"It's not just about petting horses": Understanding Equine-Assisted Psychotherapy and Horse-Human Healing Relationships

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Takacs, Jill
equine-assisted psychotherapy , horse-human relationships , animal labour , professionalization , epistemology , spirituality , animal identity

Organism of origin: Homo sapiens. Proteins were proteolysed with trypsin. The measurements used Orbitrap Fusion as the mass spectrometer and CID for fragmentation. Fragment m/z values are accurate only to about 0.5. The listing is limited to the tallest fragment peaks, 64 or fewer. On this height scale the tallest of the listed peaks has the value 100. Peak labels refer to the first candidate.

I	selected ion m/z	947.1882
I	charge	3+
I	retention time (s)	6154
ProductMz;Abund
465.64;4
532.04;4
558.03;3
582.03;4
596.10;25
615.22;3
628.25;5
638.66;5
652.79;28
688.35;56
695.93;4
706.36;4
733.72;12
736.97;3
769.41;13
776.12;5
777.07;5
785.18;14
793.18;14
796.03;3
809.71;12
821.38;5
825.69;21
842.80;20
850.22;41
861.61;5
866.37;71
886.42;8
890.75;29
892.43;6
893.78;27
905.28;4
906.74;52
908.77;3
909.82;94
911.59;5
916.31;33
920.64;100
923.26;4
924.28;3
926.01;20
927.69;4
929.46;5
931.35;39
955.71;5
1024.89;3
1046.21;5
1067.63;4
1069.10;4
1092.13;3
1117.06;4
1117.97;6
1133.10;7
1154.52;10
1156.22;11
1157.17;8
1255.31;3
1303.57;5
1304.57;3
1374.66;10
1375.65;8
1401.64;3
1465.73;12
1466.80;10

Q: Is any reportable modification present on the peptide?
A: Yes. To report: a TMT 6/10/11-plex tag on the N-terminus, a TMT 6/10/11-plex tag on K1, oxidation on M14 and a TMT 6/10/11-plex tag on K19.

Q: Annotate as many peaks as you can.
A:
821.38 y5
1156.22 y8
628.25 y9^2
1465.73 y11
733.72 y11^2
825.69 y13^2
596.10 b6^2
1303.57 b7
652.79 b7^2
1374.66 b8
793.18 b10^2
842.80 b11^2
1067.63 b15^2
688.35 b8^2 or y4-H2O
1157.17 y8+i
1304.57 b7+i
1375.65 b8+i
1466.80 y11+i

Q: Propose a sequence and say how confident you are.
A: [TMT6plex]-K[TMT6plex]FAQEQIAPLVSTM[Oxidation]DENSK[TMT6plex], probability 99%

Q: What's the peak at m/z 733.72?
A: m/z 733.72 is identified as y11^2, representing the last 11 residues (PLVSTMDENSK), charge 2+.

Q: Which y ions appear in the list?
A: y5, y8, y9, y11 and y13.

This thesis critically analyses experiences of the horse-human relationship in equine-assisted psychotherapy (EAP). As a therapeutic modality, EAP relies on the presence of a horse, a licensed psychotherapist, and a client. As the field is generally unregulated, each EAP session and practice is slightly different. Drawing on interview data conducted with 10 Ontario-based EAP clinicians, I offer two main arguments: First, I demonstrate that psychotherapists approach the horse-human relationship differently depending on how they understand the role of their horse in the EAP encounter. Clinicians often anthropomorphize, or assign human-like characteristics to their horses, as a way of respecting the work that they do in an EAP session. Other clinicians believed that EAP horses are ‘just horses,’ interacting with clients based on their evolutionary programming as prey animals. A select few psychotherapists blurred the species boundaries between horses and humans further, by likening their clients to their horses and effectively animalizing them in the process of comparison. I argue that this third approach has the most potential to help EAP clients, clinicians, and horses enter into respectful relationships that may allow for mutual flourishing. Second, I demonstrate the epistemological tensions at the heart of EAP practice. Because EAP may be considered a complementary or alternative medicine, clinicians often feel that they are not adequately recognized by the general public or by other healthcare professionals for the work they do and shared that they would like to see further professionalization of the field via training requirements and consistency in accreditation. While this alignment with biomedical legitimacy is welcomed by some, it may be incongruous with the holistic, client-centered, and sometimes spiritual components of EAP that sets it apart from traditional, biomedically recognized talk therapies. I argue that the spiritual element of EAP is at odds with the dominant Western scientific paradigm, which could be lost should EAP undergo professionalization and further standardization and regulation. I conclude by offering several areas for further exploration and reflect on the challenge of centering animals in critical research when they are not directly present in data collection.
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